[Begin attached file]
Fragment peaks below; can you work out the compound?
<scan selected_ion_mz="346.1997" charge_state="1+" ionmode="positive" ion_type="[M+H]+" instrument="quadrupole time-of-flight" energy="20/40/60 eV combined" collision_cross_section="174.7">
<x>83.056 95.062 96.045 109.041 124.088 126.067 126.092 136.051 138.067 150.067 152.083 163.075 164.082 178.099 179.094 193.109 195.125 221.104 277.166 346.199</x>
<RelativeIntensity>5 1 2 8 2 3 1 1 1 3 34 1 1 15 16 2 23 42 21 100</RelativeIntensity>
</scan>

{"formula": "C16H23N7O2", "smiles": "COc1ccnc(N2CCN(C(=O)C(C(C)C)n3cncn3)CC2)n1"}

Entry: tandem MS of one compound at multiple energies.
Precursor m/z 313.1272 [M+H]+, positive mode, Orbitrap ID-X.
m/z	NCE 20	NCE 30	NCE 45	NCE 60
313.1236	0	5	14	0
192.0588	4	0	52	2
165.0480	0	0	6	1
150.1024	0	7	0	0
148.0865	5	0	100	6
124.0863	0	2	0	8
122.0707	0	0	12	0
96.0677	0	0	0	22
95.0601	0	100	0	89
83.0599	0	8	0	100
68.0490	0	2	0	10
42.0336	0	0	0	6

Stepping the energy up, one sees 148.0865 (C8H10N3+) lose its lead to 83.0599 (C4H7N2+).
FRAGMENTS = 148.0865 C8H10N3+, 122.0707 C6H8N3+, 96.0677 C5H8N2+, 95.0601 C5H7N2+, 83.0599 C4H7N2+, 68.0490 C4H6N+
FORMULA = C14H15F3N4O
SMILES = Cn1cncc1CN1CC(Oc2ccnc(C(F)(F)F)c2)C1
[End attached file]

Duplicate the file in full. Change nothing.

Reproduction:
Fragment peaks below; can you work out the compound?
<scan selected_ion_mz="346.1997" charge_state="1+" ionmode="positive" ion_type="[M+H]+" instrument="quadrupole time-of-flight" energy="20/40/60 eV combined" collision_cross_section="174.7">
<x>83.056 95.062 96.045 109.041 124.088 126.067 126.092 136.051 138.067 150.067 152.083 163.075 164.082 178.099 179.094 193.109 195.125 221.104 277.166 346.199</x>
<RelativeIntensity>5 1 2 8 2 3 1 1 1 3 34 1 1 15 16 2 23 42 21 100</RelativeIntensity>
</scan>

{"formula": "C16H23N7O2", "smiles": "COc1ccnc(N2CCN(C(=O)C(C(C)C)n3cncn3)CC2)n1"}

Entry: tandem MS of one compound at multiple energies.
Precursor m/z 313.1272 [M+H]+, positive mode, Orbitrap ID-X.
m/z	NCE 20	NCE 30	NCE 45	NCE 60
313.1236	0	5	14	0
192.0588	4	0	52	2
165.0480	0	0	6	1
150.1024	0	7	0	0
148.0865	5	0	100	6
124.0863	0	2	0	8
122.0707	0	0	12	0
96.0677	0	0	0	22
95.0601	0	100	0	89
83.0599	0	8	0	100
68.0490	0	2	0	10
42.0336	0	0	0	6

Stepping the energy up, one sees 148.0865 (C8H10N3+) lose its lead to 83.0599 (C4H7N2+).
FRAGMENTS = 148.0865 C8H10N3+, 122.0707 C6H8N3+, 96.0677 C5H8N2+, 95.0601 C5H7N2+, 83.0599 C4H7N2+, 68.0490 C4H6N+
FORMULA = C14H15F3N4O
SMILES = Cn1cncc1CN1CC(Oc2ccnc(C(F)(F)F)c2)C1